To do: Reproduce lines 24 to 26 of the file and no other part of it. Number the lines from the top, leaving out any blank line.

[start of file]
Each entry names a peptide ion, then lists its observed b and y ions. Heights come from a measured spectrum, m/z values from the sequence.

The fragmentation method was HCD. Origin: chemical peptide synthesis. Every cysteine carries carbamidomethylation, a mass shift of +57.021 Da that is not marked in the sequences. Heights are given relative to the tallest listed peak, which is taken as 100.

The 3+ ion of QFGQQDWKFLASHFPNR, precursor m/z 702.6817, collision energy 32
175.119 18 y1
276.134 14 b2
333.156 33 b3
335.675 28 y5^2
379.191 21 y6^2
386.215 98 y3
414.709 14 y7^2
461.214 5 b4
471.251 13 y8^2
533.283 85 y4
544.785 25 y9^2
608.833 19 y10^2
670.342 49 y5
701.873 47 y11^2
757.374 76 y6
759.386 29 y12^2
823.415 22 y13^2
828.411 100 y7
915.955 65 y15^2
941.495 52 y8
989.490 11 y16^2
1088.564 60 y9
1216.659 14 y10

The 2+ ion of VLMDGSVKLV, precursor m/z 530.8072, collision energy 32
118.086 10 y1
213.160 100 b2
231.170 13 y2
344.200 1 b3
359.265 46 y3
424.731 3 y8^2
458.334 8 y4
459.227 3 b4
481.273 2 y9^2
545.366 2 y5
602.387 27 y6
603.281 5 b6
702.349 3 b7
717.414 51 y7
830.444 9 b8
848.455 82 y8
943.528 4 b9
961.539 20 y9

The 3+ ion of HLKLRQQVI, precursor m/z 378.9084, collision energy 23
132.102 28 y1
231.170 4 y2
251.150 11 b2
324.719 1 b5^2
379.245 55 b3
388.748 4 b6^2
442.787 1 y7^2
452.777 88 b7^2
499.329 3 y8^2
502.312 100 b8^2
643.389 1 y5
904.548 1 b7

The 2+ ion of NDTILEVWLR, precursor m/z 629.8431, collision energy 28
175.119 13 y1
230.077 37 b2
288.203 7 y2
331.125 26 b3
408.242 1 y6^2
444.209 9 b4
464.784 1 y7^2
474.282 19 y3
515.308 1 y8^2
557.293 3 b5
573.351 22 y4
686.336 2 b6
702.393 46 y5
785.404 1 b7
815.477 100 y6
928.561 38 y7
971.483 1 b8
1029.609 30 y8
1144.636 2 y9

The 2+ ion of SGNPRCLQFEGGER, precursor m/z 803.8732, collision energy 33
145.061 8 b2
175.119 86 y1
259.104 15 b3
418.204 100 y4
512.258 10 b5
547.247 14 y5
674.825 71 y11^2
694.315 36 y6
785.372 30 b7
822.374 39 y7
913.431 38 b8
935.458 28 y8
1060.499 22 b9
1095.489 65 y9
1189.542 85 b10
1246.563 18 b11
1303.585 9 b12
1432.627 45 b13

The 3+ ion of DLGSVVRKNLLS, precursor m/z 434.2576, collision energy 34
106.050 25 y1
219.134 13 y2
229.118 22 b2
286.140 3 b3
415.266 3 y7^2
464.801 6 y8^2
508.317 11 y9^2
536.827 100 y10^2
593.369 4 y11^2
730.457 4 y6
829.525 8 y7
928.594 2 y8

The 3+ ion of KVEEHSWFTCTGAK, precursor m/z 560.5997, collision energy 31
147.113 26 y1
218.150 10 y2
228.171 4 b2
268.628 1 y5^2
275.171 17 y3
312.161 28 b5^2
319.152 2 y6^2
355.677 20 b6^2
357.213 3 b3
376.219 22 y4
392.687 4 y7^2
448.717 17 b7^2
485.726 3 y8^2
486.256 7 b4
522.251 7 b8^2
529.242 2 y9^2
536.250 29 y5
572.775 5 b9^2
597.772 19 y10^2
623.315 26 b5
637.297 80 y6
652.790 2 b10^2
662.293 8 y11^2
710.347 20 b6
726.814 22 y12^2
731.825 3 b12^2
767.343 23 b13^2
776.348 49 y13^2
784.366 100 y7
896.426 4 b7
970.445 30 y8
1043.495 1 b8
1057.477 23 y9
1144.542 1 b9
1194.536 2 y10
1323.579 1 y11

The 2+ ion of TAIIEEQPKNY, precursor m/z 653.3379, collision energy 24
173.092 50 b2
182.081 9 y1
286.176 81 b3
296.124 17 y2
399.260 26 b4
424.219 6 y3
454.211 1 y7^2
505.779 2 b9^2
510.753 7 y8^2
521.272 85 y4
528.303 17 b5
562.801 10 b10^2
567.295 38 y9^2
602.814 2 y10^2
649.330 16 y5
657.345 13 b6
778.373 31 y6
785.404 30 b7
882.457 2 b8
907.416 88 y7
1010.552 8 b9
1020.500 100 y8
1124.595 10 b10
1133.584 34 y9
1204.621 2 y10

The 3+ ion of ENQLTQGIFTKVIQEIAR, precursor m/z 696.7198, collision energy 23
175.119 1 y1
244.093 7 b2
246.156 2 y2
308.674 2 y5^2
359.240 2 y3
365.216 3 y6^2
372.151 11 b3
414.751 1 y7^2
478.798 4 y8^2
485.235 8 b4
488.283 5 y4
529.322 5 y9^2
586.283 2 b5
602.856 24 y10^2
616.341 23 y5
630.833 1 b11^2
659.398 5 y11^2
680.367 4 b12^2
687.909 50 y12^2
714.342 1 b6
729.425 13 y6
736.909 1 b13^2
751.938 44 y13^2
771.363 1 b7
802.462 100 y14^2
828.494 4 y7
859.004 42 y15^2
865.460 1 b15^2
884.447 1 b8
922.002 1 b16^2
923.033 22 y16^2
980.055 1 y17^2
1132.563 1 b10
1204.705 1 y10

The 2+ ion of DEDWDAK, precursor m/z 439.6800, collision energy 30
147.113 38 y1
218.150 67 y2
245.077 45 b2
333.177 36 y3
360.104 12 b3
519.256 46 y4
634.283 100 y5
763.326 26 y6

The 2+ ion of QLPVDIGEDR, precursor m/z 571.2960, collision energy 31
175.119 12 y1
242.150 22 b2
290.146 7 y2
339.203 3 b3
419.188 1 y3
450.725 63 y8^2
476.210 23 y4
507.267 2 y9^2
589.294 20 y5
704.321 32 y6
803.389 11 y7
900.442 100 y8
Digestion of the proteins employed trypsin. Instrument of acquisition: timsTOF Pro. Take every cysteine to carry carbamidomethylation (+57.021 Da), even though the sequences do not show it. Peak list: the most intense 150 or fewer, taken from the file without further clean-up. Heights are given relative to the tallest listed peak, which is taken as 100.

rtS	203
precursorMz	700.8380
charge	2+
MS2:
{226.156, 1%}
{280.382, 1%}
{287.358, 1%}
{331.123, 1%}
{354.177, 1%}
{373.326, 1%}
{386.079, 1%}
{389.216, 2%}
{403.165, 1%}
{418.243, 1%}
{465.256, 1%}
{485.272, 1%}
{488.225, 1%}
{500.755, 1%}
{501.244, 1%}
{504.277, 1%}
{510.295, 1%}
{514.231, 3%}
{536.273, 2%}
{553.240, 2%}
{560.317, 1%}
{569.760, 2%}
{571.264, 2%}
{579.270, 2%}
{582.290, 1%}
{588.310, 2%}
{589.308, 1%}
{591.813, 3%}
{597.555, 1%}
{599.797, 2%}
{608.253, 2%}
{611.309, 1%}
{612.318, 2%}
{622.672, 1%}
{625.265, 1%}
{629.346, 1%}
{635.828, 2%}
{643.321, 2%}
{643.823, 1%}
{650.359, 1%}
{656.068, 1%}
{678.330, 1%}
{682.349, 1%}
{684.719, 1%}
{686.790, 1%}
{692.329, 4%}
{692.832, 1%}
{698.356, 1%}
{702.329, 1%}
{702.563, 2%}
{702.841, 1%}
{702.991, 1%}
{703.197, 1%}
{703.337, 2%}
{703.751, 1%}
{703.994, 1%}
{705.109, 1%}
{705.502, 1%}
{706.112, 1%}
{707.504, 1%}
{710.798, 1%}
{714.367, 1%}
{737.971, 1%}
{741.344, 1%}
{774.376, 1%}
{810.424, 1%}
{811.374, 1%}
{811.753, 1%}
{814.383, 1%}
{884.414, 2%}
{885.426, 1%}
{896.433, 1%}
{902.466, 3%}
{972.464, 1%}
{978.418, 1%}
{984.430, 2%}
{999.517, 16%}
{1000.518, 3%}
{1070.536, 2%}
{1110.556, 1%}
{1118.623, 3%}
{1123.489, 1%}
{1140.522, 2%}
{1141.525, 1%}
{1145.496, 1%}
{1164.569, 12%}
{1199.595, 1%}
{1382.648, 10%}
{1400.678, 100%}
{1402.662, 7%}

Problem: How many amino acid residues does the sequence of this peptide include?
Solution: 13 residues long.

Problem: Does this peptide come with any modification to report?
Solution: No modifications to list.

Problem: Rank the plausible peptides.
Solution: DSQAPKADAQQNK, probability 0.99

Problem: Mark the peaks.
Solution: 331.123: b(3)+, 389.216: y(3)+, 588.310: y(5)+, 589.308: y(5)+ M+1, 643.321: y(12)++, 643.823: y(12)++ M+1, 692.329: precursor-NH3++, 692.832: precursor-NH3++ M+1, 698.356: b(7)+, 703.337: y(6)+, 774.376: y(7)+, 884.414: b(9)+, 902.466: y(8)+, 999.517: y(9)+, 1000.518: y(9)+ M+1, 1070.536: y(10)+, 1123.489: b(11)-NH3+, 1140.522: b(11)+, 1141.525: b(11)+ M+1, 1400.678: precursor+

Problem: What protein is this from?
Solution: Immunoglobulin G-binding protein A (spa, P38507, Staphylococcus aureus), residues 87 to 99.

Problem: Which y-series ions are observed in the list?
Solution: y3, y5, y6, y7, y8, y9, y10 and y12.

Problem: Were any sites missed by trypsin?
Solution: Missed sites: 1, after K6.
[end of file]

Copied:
989.490 11 y16^2
1088.564 60 y9
1216.659 14 y10